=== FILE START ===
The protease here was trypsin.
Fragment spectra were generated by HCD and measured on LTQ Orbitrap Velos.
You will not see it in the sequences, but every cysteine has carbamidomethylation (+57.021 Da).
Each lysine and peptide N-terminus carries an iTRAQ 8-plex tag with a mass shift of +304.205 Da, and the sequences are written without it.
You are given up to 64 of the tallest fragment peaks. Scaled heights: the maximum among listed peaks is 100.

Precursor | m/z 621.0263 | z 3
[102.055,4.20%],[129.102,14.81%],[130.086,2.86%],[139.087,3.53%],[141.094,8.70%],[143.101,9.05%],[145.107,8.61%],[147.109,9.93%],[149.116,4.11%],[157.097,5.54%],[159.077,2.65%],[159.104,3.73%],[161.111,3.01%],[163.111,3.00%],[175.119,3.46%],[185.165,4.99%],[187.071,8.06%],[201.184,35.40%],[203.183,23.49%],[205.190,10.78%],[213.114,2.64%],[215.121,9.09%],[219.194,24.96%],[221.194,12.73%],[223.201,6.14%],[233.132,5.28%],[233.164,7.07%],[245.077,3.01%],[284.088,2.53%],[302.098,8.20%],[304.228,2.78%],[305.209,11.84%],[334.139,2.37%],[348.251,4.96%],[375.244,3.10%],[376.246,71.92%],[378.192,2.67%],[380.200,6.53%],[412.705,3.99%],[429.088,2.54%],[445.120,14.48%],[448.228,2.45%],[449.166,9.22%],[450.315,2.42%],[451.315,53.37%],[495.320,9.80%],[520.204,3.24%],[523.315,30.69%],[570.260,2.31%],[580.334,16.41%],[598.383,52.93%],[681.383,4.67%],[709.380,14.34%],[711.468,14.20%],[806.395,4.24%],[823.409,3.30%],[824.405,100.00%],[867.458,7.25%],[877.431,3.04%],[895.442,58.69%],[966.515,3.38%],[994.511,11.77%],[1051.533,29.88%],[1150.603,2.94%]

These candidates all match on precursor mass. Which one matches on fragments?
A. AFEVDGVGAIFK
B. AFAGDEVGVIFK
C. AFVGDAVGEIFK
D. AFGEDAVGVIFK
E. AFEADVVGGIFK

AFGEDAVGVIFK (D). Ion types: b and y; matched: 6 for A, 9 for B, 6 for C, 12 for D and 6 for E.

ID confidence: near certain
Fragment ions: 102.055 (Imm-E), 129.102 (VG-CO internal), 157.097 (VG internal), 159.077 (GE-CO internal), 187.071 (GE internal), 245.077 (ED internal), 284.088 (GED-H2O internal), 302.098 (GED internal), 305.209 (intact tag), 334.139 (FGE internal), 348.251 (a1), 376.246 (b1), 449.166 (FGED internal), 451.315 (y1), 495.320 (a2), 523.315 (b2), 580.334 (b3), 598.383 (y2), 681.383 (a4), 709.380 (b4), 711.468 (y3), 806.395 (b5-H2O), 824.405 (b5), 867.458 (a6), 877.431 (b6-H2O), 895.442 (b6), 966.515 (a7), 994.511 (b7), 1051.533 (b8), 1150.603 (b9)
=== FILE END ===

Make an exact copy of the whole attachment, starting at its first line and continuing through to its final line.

The protease here was trypsin.
Fragment spectra were generated by HCD and measured on LTQ Orbitrap Velos.
You will not see it in the sequences, but every cysteine has carbamidomethylation (+57.021 Da).
Each lysine and peptide N-terminus carries an iTRAQ 8-plex tag with a mass shift of +304.205 Da, and the sequences are written without it.
You are given up to 64 of the tallest fragment peaks. Scaled heights: the maximum among listed peaks is 100.

Precursor | m/z 621.0263 | z 3
[102.055,4.20%],[129.102,14.81%],[130.086,2.86%],[139.087,3.53%],[141.094,8.70%],[143.101,9.05%],[145.107,8.61%],[147.109,9.93%],[149.116,4.11%],[157.097,5.54%],[159.077,2.65%],[159.104,3.73%],[161.111,3.01%],[163.111,3.00%],[175.119,3.46%],[185.165,4.99%],[187.071,8.06%],[201.184,35.40%],[203.183,23.49%],[205.190,10.78%],[213.114,2.64%],[215.121,9.09%],[219.194,24.96%],[221.194,12.73%],[223.201,6.14%],[233.132,5.28%],[233.164,7.07%],[245.077,3.01%],[284.088,2.53%],[302.098,8.20%],[304.228,2.78%],[305.209,11.84%],[334.139,2.37%],[348.251,4.96%],[375.244,3.10%],[376.246,71.92%],[378.192,2.67%],[380.200,6.53%],[412.705,3.99%],[429.088,2.54%],[445.120,14.48%],[448.228,2.45%],[449.166,9.22%],[450.315,2.42%],[451.315,53.37%],[495.320,9.80%],[520.204,3.24%],[523.315,30.69%],[570.260,2.31%],[580.334,16.41%],[598.383,52.93%],[681.383,4.67%],[709.380,14.34%],[711.468,14.20%],[806.395,4.24%],[823.409,3.30%],[824.405,100.00%],[867.458,7.25%],[877.431,3.04%],[895.442,58.69%],[966.515,3.38%],[994.511,11.77%],[1051.533,29.88%],[1150.603,2.94%]

These candidates all match on precursor mass. Which one matches on fragments?
A. AFEVDGVGAIFK
B. AFAGDEVGVIFK
C. AFVGDAVGEIFK
D. AFGEDAVGVIFK
E. AFEADVVGGIFK

AFGEDAVGVIFK (D). Ion types: b and y; matched: 6 for A, 9 for B, 6 for C, 12 for D and 6 for E.

ID confidence: near certain
Fragment ions: 102.055 (Imm-E), 129.102 (VG-CO internal), 157.097 (VG internal), 159.077 (GE-CO internal), 187.071 (GE internal), 245.077 (ED internal), 284.088 (GED-H2O internal), 302.098 (GED internal), 305.209 (intact tag), 334.139 (FGE internal), 348.251 (a1), 376.246 (b1), 449.166 (FGED internal), 451.315 (y1), 495.320 (a2), 523.315 (b2), 580.334 (b3), 598.383 (y2), 681.383 (a4), 709.380 (b4), 711.468 (y3), 806.395 (b5-H2O), 824.405 (b5), 867.458 (a6), 877.431 (b6-H2O), 895.442 (b6), 966.515 (a7), 994.511 (b7), 1051.533 (b8), 1150.603 (b9)